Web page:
Psychology Resume Guide inc. examples

By Staff Writer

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If you’ve decided to pursue psychology, it’s important to have an impeccable, polished resume.

There is fierce competition for psychology jobs. Every year there are about 6,000 people who graduate with a doctoral degree in psychology. The candidates you’re competing against spent years of their time pursuing their passion and are eager to jump into a psychology role — just like you.

To stand out in a crowd of hard workers, it’s important to know exactly how to present your achievements. Once you start learning about this, plenty of questions arise. How should you write about your experience? What kind of font is okay and what size should it be? Is it necessary to include a summary section?

If you’re feeling overwhelmed by the idea of writing a resume, you aren’t alone. This short document can mean the difference between your dream job and accepting a filler role until another opportunity appears on LinkedIn.

Before filling out more psychology job applications, make sure you’re presenting the best version of yourself on paper.

Formatting Your Psychology Resume 

One of the most important parts of putting together your resume is formatting. This means including all the important sections, using the right font, saving it as the correct type of file, and a host of other small details.

Here are the seven sections you need to include in the final draft of your resume:

  • Header: This is the top part of your resume that lists your personal information. In this section you should have your full name, certifications, and contact information (at least an email address and possibly your phone number). It’s optional to add a link to your LinkedIn profile and your location. If your resume is more than one page, make sure this header is at the top of each one.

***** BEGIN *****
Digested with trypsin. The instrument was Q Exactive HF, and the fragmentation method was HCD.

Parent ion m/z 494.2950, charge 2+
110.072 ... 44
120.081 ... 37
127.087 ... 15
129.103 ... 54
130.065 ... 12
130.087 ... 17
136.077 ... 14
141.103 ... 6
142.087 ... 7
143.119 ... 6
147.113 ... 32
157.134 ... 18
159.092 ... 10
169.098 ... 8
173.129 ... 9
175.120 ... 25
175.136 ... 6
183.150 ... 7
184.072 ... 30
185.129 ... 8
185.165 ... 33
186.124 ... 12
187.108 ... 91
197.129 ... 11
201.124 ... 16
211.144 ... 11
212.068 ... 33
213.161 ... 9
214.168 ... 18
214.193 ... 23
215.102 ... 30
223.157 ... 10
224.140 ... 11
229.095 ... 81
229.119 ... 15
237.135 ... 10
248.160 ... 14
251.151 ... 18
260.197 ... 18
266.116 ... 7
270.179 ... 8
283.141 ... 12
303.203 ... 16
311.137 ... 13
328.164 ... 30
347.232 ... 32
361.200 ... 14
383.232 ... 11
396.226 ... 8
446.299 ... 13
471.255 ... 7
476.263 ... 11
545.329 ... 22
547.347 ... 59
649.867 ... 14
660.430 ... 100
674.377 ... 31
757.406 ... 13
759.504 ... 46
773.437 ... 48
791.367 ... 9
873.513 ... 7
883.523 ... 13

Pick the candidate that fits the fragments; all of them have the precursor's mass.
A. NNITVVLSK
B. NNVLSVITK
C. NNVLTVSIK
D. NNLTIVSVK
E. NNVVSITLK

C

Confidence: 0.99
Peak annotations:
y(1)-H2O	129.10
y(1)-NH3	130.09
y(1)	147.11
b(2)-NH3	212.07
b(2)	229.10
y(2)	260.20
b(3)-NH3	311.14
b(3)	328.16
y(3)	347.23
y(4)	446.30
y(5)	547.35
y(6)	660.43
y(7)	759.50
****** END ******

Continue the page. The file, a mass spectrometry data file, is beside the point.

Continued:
• Summary: This section is a basic summary of your skills and experience. Use this part of your resume to sell yourself to the hiring manager looking at your resume. Think of this as a way to grab their attention.
  • License/Certificate: Your license to practice psychology in your state of choice is an extremely important piece of information for hiring managers. This should be in its own section. If needed you may also want to include the state and the certificate number.
  • Job experience: In reverse chronological order list each of your previous jobs and internships. Start with your most recent position at the top and work your way through each one.
  • Education: For this part of your resume, list where you earned your undergraduate and graduate degrees. Add your colleges’ names, the years you attended, and your degrees.
  • Skills: A section in which you summarize your most valuable psychology-based skills.
  • Extra Information: This is where you should add your volunteer work and any other pertinent information you’d like to share with the hiring manager.

Details on Formatting

  • Font Type: The best types of fonts for resumes are Times New Roman, Arial, Calibri, Helvetica, Cambria, Georgia, Garamond, Avenir Next, and Muna. These are all very readable and considered professional by hiring managers.
  • Font Size: Though it’s tempting to make your font as small as possible to fit in more information, keep the size between 11-12 for the body text and 13-15 for your headers.
  • Layout: Use bullets to help separate your wording and enhance readability.
  • Margins: Keep these between half-inch to an inch. If you go smaller than that, your resume might not be able to be printed.
  • File Type: Unless the job post specifies something different, always send your resume as a PDF. Other file types may change your carefully planned formatting.

Writing a Psychology Resume Summary 

Until recently, putting a summary on your resume was seen as filler information. Now, this section is considered an integral part of your resume, no matter how long you’ve been working.